In 1971, two medical studies suggested that there was a statistically significant association between the outbreak of clear cell adenocarcinoma, a form of cancer, in young women and the maternal ingestion of DES during pregnancy. The mothers of the women stricken with clear cell adenocarcinoma generally had used DES as a miscarriage preventative. Later that year, the FDA contraindicated the sale of DES for use by pregnant women. According to estimates, by the time of the FDA ban, as many as 300 companies had produced DES for sale. Each company’s product was essentially fungible, in that each product contained the same chemical composition. However, DES was marketed in a number of different colors, dosages, sizes, and shapes.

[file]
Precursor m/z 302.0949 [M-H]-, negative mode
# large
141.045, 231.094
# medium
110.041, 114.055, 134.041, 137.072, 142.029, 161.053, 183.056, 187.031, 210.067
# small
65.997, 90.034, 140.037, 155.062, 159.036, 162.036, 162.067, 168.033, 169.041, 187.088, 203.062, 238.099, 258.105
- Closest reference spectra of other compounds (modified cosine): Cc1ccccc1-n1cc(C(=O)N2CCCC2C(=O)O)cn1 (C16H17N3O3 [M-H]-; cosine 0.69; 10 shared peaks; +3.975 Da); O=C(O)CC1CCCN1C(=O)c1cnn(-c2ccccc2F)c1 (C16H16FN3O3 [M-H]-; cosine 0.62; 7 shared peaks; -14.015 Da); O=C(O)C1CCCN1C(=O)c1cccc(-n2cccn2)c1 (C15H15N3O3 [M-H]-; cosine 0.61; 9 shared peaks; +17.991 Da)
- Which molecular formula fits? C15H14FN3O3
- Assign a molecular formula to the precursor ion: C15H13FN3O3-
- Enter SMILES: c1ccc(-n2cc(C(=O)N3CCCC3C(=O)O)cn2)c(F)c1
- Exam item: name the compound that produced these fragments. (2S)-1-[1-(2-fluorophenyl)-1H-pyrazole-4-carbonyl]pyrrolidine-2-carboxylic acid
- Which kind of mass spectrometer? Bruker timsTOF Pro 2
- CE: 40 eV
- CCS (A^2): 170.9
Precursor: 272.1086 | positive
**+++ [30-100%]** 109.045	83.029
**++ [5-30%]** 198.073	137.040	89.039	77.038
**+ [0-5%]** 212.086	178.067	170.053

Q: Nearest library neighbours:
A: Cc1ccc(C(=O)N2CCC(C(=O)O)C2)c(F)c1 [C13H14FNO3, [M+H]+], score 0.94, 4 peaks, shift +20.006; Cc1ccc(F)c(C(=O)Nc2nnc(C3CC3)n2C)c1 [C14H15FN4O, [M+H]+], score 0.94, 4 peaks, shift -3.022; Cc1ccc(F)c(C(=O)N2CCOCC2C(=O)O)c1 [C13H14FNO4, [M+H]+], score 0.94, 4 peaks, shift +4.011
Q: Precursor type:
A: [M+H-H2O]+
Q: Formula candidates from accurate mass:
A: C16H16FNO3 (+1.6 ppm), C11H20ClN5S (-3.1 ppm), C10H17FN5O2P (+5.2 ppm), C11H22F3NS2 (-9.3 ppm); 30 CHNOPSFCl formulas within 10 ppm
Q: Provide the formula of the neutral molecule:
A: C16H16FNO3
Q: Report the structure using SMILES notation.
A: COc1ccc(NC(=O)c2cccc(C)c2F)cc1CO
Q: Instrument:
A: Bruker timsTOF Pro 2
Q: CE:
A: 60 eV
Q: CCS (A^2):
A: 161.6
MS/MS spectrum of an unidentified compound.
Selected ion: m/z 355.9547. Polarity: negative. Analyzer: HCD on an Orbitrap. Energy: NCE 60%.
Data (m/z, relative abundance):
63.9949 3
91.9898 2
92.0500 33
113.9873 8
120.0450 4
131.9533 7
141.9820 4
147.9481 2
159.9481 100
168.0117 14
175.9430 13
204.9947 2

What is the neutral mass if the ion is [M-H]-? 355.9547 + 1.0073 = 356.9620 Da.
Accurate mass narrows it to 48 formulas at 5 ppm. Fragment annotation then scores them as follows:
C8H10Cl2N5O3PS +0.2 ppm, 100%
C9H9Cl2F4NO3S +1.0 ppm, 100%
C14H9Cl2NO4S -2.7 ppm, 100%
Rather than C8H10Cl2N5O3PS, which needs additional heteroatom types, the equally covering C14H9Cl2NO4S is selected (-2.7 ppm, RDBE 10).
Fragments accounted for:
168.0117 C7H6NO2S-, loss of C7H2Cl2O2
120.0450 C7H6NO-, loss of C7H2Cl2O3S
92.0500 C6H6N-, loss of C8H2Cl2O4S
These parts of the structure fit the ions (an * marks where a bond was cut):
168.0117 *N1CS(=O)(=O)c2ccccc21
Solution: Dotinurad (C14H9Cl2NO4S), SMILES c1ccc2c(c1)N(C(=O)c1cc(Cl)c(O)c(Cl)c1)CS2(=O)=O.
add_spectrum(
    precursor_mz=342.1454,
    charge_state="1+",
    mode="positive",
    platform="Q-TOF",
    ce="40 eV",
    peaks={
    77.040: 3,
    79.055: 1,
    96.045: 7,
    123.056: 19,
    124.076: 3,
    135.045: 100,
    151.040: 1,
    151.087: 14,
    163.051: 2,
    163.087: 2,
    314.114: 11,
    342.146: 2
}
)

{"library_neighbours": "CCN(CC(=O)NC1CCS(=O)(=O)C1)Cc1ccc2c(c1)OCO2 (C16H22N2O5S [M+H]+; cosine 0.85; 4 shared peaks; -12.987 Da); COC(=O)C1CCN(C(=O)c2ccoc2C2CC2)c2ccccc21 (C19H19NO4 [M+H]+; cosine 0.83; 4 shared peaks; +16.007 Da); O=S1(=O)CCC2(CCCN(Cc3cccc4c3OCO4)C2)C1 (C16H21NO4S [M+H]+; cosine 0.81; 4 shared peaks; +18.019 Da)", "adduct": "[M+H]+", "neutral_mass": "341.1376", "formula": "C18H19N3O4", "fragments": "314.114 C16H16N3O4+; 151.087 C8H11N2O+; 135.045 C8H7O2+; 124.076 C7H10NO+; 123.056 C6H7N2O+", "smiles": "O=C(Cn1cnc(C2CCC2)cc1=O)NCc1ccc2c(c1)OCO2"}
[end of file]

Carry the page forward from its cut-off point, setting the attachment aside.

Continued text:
DES is no longer used as a miscarriage preventative. The drug is, however, still prescribed as an estrogen replacement for women with hormone deficiencies, for treatment of unusual menopausal symptoms, and for treatment of certain kinds of cancer of the breast and prostate. DES is also a major ingredient in the “morning-after pill,” a post coital contraceptive.
Since the 1970s, hundreds of daughters of women who took DES while pregnant have filed lawsuits against DES manufacturers. Generally, the complaints allege that the drug companies failed to test DES properly and to warn women adequately of its dangers. The injuries these women suffered are unquestionably serious. Some women have died, and others have required partial or total hysterectomies due to cancer that may be linked to their mother’s ingestion of the drug. DES manufacturers, however, contend that statistics regarding DES daughters have not shown a high incidence of cancer, and that it is not generally accepted that the injuries suffered are the consequence of the maternal ingestion of DES.